:: Volume 9, Issue 3 (12-2011) ::
Int J Radiat Res 2011, 9(3): 195-200 Back to browse issues page
Effects of combined magnetic fields on human sperm parameters
S.A. Falahati, M. Anvari, M.A. Khalili
, Khalili59@hotmail.com
Abstract:   (7970 Views)
Background: In previous investigations, it has been clarified that electromagnetic fields (ELF) can cause some changes in cellular behavior. The aim of this prospective study was to investigate the effect of magnetic field (MF) on human sperm parameters of motility, morphology, and viability. Materials and Methods: Semen samples were collected from 12 fertile men, and were allowed to liquefy for 15-30 min. Each sample was then divided into two aliquots. The experimental samples were placed in the ELF, while the control one was left intact. The applied fields were pulsed with distance of 6 m/ sec and effective intensity of 1mT and different frequencies of 10, 25 and 45 Hz at different time intervals. The constant field intensity was 1mT in all experiments. Results: In frequency of 10Hz, an increase in quick motility of sperm (1.8 times) occurred after 4h however, slow motility was decreased by 40% after 2h. Also, the quick motility increased by 1.6 times in frequency 25 Hz after 4 h, while the MF had no effect on other sperm parameters. MF had no effect on any of sperm parameters in frequency of 40 Hz in 4 h. The stimulation ratio on the sperm viability was only significant at frequency of 10 Hz after 2 h after incubation. The sperm morphology was not influenced in any of the fields. Conclusion: This study reports the existence of certain frequency windows for the resonance of the effects of the MF on human spermatozoa. Rapid motility was significantly affected by the exposure of spermatozoa to MF, but sperm structural parameter had remained intact. Iran. J. Radiat. Res., 2011 9(3): 195-200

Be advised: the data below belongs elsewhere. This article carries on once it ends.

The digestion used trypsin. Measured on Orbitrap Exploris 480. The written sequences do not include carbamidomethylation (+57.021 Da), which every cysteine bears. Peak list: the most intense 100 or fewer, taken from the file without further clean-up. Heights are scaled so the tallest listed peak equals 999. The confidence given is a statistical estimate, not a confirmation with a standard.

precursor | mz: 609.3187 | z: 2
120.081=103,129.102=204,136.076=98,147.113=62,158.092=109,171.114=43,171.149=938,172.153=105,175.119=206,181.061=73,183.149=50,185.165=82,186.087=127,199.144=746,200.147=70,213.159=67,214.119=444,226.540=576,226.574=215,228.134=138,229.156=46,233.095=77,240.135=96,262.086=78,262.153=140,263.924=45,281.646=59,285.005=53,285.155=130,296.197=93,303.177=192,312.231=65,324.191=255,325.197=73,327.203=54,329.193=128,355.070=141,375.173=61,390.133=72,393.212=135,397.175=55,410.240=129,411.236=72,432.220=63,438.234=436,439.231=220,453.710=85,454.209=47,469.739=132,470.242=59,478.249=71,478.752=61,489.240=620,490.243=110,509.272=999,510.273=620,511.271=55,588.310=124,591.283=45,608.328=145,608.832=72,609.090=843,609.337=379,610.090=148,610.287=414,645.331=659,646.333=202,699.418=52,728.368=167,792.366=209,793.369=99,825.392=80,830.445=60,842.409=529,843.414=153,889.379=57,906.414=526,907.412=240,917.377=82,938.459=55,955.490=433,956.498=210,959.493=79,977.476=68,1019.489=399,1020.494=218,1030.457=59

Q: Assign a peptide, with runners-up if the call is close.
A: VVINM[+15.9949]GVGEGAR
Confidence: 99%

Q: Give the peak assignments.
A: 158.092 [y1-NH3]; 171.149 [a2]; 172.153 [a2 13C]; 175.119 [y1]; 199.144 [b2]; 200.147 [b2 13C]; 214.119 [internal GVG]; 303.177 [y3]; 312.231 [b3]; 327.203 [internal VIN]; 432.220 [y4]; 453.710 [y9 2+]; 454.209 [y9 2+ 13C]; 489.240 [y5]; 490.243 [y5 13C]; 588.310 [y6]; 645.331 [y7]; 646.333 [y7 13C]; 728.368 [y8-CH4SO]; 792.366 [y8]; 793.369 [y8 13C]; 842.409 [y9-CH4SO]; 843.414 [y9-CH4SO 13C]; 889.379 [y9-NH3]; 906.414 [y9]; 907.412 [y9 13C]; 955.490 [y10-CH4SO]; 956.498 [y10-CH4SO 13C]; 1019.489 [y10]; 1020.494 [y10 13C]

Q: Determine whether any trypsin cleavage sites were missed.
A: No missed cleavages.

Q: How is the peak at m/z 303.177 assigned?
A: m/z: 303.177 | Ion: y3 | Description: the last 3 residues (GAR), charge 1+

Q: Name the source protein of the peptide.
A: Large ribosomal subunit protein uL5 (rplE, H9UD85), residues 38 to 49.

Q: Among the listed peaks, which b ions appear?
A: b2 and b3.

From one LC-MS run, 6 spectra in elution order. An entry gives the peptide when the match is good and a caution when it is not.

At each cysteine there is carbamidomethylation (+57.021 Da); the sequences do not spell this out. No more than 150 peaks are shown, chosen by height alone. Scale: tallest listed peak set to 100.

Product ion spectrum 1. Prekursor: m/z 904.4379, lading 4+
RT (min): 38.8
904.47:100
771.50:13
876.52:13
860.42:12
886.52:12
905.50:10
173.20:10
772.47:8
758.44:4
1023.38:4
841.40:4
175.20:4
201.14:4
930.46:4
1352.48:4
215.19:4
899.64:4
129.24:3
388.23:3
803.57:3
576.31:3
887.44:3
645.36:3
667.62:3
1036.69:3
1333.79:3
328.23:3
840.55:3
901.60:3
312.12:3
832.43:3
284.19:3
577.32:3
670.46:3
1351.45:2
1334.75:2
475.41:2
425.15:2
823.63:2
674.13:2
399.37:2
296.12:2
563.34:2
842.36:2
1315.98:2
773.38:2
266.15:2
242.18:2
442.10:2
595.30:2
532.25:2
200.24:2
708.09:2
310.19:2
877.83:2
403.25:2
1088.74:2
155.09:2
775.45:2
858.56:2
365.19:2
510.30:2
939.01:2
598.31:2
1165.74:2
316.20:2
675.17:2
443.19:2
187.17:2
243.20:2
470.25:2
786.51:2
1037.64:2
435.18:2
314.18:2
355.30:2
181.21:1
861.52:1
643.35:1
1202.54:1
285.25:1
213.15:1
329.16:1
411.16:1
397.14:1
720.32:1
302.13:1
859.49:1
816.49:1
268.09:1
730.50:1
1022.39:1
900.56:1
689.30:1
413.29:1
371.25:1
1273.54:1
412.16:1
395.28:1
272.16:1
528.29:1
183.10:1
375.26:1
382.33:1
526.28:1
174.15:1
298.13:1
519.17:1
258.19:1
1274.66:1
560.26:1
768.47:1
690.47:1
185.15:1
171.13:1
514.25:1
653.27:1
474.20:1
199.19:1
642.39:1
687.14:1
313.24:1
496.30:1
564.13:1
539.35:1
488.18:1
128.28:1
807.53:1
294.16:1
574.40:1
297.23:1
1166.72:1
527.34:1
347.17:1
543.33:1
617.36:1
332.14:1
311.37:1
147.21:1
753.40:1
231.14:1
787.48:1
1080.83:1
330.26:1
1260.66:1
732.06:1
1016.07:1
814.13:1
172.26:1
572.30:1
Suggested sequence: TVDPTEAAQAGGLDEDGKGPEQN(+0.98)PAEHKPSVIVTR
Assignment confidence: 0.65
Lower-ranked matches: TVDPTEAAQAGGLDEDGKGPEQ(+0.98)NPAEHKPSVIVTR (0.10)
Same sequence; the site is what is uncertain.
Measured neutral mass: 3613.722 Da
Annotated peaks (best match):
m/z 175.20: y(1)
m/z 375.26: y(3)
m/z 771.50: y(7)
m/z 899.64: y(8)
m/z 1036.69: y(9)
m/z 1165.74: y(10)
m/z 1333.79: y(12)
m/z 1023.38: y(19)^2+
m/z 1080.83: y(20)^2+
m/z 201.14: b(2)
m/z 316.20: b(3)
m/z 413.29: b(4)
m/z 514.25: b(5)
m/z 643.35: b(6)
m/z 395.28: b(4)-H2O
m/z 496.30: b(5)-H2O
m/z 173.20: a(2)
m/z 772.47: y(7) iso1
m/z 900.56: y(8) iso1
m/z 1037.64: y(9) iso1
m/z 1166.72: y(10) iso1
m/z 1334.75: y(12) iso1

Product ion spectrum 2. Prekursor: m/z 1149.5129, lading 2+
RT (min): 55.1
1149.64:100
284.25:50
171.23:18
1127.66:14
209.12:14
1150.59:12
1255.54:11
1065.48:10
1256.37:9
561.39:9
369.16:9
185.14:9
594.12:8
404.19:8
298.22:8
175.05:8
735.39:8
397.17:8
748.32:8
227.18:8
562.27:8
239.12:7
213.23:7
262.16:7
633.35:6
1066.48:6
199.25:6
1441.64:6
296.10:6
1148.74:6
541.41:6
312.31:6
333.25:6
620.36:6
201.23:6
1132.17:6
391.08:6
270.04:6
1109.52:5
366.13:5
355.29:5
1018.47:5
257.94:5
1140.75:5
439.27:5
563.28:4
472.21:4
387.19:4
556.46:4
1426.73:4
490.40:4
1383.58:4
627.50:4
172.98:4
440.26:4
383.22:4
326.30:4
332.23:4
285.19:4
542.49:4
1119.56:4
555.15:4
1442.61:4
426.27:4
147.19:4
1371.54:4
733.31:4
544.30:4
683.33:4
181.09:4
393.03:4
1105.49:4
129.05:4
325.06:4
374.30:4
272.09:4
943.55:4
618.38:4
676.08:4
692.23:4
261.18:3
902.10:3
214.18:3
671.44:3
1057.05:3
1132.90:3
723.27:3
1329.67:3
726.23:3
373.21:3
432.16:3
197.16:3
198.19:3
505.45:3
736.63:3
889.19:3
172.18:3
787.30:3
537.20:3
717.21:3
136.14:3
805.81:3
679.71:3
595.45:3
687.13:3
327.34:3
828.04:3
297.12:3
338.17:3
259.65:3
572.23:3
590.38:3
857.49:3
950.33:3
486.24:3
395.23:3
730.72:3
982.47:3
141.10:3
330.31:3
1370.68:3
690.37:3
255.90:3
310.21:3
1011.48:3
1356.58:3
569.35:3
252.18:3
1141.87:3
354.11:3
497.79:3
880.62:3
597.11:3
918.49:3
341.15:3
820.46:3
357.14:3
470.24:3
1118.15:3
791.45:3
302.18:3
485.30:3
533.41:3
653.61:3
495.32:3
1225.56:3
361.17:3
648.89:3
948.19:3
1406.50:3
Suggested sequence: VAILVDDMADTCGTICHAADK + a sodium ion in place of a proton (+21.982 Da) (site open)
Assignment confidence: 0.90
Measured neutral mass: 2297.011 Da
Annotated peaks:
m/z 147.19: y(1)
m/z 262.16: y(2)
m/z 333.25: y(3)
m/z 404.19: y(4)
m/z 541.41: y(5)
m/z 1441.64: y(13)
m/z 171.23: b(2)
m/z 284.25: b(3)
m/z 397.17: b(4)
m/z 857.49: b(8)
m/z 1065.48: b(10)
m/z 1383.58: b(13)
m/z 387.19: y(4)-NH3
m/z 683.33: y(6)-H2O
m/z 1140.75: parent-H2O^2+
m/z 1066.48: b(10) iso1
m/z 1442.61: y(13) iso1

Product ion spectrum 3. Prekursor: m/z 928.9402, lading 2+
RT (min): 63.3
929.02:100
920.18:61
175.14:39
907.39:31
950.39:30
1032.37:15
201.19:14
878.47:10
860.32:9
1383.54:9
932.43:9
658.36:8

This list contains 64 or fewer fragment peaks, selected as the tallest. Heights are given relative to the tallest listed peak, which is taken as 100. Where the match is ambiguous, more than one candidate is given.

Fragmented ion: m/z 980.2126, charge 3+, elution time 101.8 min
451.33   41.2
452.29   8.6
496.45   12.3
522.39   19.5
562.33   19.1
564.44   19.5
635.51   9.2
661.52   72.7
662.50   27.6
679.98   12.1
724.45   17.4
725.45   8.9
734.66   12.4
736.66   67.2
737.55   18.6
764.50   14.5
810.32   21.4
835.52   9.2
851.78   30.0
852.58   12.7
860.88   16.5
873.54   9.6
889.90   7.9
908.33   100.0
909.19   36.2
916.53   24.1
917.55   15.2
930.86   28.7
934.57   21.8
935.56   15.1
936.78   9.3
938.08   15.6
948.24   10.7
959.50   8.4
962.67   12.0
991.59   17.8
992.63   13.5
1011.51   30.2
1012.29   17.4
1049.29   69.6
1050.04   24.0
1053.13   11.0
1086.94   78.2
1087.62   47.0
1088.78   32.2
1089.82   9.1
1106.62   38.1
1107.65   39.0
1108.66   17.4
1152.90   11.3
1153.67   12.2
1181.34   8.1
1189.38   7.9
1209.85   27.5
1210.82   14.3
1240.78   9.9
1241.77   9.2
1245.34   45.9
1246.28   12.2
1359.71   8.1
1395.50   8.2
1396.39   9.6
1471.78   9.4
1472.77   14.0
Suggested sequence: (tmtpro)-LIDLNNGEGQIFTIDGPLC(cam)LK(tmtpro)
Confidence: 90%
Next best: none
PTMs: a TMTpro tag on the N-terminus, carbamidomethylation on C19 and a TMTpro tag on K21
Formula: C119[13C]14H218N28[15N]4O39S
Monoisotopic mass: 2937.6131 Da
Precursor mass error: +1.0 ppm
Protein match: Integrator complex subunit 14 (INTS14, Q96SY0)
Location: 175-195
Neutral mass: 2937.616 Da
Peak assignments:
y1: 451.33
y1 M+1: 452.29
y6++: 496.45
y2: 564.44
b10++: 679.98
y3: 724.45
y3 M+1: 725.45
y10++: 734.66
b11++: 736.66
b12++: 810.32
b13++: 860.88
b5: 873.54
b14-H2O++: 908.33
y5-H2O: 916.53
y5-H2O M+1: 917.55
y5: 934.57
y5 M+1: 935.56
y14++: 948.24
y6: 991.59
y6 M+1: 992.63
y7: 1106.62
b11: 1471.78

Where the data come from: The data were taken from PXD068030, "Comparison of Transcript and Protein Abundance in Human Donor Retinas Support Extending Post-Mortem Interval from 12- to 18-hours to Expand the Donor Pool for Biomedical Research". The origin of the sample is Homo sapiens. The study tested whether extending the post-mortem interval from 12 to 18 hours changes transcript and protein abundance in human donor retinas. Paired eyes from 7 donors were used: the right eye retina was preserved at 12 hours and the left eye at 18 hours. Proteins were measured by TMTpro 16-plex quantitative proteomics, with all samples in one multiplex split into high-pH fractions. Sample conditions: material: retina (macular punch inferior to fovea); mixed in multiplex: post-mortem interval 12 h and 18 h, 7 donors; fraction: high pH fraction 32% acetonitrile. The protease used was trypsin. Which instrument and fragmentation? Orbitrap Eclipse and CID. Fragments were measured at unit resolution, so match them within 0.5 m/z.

Keywords: Combined electromagnetic fields, spermatozoa parameters, semen, human
Full-Text [PDF 300 kb]   (6100 Downloads)    
Type of Study: Short Report | Subject: Radiation Biology


XML     Print



Rights and permissions
Creative Commons License This work is licensed under a Creative Commons Attribution-NonCommercial 4.0 International License.
Volume 9, Issue 3 (12-2011) Back to browse issues page